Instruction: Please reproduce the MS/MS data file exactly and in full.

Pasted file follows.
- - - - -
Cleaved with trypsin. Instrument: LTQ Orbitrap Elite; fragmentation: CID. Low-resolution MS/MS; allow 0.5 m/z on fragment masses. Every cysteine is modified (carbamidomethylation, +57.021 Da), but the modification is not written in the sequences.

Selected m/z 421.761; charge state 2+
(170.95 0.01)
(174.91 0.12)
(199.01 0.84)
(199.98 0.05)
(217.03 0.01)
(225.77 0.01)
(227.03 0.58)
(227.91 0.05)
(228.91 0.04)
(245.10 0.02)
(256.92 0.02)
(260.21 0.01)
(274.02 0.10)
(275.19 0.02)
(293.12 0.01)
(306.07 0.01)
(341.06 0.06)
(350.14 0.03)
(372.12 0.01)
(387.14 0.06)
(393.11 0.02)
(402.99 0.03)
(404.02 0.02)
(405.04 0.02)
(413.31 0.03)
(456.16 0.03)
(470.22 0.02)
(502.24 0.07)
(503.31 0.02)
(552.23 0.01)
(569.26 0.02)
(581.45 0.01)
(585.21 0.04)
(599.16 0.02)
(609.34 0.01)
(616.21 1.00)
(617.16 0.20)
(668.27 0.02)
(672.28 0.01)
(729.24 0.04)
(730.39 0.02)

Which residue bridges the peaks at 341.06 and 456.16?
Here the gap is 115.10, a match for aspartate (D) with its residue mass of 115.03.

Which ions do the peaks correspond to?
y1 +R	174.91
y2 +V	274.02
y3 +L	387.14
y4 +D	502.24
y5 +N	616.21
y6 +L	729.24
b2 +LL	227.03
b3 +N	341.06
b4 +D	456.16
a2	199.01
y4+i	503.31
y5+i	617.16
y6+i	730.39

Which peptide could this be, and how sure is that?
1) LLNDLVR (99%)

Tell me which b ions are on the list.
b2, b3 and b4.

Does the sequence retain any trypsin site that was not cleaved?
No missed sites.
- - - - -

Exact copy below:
Cleaved with trypsin. Instrument: LTQ Orbitrap Elite; fragmentation: CID. Low-resolution MS/MS; allow 0.5 m/z on fragment masses. Every cysteine is modified (carbamidomethylation, +57.021 Da), but the modification is not written in the sequences.

Selected m/z 421.761; charge state 2+
(170.95 0.01)
(174.91 0.12)
(199.01 0.84)
(199.98 0.05)
(217.03 0.01)
(225.77 0.01)
(227.03 0.58)
(227.91 0.05)
(228.91 0.04)
(245.10 0.02)
(256.92 0.02)
(260.21 0.01)
(274.02 0.10)
(275.19 0.02)
(293.12 0.01)
(306.07 0.01)
(341.06 0.06)
(350.14 0.03)
(372.12 0.01)
(387.14 0.06)
(393.11 0.02)
(402.99 0.03)
(404.02 0.02)
(405.04 0.02)
(413.31 0.03)
(456.16 0.03)
(470.22 0.02)
(502.24 0.07)
(503.31 0.02)
(552.23 0.01)
(569.26 0.02)
(581.45 0.01)
(585.21 0.04)
(599.16 0.02)
(609.34 0.01)
(616.21 1.00)
(617.16 0.20)
(668.27 0.02)
(672.28 0.01)
(729.24 0.04)
(730.39 0.02)

Which residue bridges the peaks at 341.06 and 456.16?
Here the gap is 115.10, a match for aspartate (D) with its residue mass of 115.03.

Which ions do the peaks correspond to?
y1 +R	174.91
y2 +V	274.02
y3 +L	387.14
y4 +D	502.24
y5 +N	616.21
y6 +L	729.24
b2 +LL	227.03
b3 +N	341.06
b4 +D	456.16
a2	199.01
y4+i	503.31
y5+i	617.16
y6+i	730.39

Which peptide could this be, and how sure is that?
1) LLNDLVR (99%)

Tell me which b ions are on the list.
b2, b3 and b4.

Does the sequence retain any trypsin site that was not cleaved?
No missed sites.